The prefrontal cortex, which is responsible for decision-making, planning, and working memory, becomes highly activated during a flow state, which further helps improve focus and cognitive control. Additionally, the default mode network, which is responsible for mind-wandering and self-referential thought, becomes less active during a flow state. This reduced activity can help reduce distractions and increase focus on the task at hand. The amygdala, which is responsible for processing emotions and stress, also becomes less active during a flow state. This reduced activity can help reduce anxiety and stress, allowing again for greater focus and cognitive control.
During a flow state, the brain releases higher levels of dopamine, a neurotransmitter associated with pleasure and reward, which can enhance motivation, focus, and enjoyment of the task.
There is also greater connectivity between different brain regions involved in attention, working memory, and sensory processing during a flow state. This increased connectivity can enhance creativity, problem-solving, and overall cognitive function.
Hopefully you’re sold on getting into flow now, so how do we do it? First, it’s important to keep in mind that entering a state of flow can be different for everyone and may depend on the activity or task you’re trying to perform. In the past, I’ve enjoyed being in flow when writing, pottery wheel throwing, playing the piano and even gardening. So first choose a task or activity that you enjoy and that is challenging enough to require your full attention and focus, but not so difficult that it becomes overwhelming. Simply choose something you love to do.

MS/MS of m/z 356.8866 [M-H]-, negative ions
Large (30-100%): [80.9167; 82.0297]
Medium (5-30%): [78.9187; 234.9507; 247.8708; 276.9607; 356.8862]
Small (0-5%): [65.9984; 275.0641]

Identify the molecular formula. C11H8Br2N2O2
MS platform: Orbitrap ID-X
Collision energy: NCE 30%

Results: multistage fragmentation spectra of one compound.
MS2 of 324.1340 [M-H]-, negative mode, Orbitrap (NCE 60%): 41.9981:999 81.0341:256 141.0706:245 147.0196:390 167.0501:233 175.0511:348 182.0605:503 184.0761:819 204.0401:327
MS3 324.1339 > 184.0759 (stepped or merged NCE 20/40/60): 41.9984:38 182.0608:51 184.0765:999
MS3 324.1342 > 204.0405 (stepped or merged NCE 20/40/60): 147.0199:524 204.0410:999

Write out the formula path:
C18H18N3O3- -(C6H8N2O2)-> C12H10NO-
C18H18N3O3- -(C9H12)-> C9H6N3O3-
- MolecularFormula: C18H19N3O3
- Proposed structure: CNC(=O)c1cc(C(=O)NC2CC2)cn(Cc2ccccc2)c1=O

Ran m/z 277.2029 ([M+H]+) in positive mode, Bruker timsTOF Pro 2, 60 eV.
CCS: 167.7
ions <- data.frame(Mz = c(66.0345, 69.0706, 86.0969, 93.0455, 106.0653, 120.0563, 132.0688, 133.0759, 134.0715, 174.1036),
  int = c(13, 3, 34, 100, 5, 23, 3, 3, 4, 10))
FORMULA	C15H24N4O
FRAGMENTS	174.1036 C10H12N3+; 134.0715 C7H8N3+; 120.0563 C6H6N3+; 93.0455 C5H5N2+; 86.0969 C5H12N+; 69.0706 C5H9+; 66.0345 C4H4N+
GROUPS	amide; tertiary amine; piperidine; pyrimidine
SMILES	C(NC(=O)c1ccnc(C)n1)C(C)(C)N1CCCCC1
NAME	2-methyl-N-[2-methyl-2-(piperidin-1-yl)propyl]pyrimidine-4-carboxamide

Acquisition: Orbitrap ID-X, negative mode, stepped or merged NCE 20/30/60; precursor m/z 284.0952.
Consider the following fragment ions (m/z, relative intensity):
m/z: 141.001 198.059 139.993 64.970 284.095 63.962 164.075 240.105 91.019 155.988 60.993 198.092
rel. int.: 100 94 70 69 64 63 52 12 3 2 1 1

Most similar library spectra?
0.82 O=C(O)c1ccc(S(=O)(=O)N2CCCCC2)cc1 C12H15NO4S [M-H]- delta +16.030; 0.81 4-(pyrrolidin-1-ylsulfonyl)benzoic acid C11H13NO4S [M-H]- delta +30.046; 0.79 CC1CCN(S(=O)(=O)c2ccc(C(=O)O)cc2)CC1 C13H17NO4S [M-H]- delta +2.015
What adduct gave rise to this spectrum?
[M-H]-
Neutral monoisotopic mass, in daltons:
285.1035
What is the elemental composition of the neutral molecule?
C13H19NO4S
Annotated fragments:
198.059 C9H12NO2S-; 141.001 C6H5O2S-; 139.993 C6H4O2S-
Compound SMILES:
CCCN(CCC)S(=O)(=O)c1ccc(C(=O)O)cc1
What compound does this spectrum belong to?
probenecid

Next, create an environment that is free from distractions and interruptions. Turn off your phone or put it on silent mode, close unnecessary tabs on your computer, and find a quiet space to work in. Set clear goals for yourself and establish a plan for how you will accomplish them. Having a clear objective can help you stay focused and motivated.
Practice mindfulness techniques such as deep breathing, meditation, or visualization to help calm your mind and stay focused on the task at hand. Try to stay present and fully engaged in the task. Avoid thinking about past failures or future worries, and instead focus on the present moment and the task in front of you.
While there is no specific meditation that is guaranteed to help you get into a state of flow, there are mindfulness meditations that can be helpful in preparing the mind for a flow state. You can practice one of these meditations before you begin or if you notice that you’re unable to stay focused on the activity you’re working on. A breath awareness meditation involves focusing your attention on your breath and noticing any sensations that arise. This practice can help quiet the mind and increase focus, making it easier to enter a state of flow.
The body scan meditation involves focusing your attention on different parts of your body, noticing any sensations that arise. This practice can help you become more aware of your body and reduce physical tension, which can be helpful in achieving a state of flow.